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Ultra-high-energy cosmic rays come from galaxies far, far away

American Association for the Advancement of Science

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IMAGE: An Auger Observatory water-Cherenkov detector on the Pampa Amarilla in western Argentina. This material relates to a paper that appeared in the Sept. 22, 2017, issue of Science, published by... view more 

Credit: The Pierre Auger Observatory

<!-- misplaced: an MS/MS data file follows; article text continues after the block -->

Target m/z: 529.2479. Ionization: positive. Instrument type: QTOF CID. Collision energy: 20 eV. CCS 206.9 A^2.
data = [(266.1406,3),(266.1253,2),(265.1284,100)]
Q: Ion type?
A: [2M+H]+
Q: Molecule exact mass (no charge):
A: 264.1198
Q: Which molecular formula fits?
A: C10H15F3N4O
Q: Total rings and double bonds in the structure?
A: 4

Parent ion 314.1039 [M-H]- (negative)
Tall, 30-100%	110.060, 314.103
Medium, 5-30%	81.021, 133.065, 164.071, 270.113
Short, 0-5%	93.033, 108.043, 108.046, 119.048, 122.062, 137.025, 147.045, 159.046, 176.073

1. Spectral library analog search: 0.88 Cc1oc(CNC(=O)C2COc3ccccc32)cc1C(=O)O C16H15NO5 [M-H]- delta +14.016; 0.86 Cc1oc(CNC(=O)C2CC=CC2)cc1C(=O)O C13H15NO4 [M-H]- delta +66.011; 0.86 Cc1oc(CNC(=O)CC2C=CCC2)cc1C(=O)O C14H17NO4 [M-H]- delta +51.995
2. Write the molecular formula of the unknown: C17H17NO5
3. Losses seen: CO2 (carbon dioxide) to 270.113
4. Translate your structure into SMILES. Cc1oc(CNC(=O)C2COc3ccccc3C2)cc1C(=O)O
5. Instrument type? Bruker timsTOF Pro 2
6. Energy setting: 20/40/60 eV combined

A new study reveals that cosmic rays with the highest energies that make their way to Earth originated from outside our Milky Way galaxy. The results, derived from more than a decade of data collection, shed light on the origin of these rare ultra-high-energy particles. Cosmic rays are atomic nuclei arriving from outer space that can reach the highest energies observed in nature - far beyond the capabilities of man-made particle accelerators. Those with the highest (exa-electronvolt) energies are especially sparse and difficult to detect; cosmic rays with such ultra-high energies have been known for more than 50 years, but the sites and mechanisms of their production remain a mystery. The Pierre Auger Observatory, consisting of an array of particle detectors and a connected set of telescopes, was built near the city of Malargüe, Argentina, to investigate these particles. The large international collaboration which operates the observatory has analyzed data collected between January 2004 and August 2016. During this time, thousands of cosmic rays with ultra-high energies were detected. Intriguingly, their arrival directions are not evenly distributed across the sky, but favor a certain direction. This alignment direction indicates that these ultra-high energy particles must have originated in other galaxies, the authors say. John S. Gallagher III and Francis Halzen discuss these results in a related Perspective.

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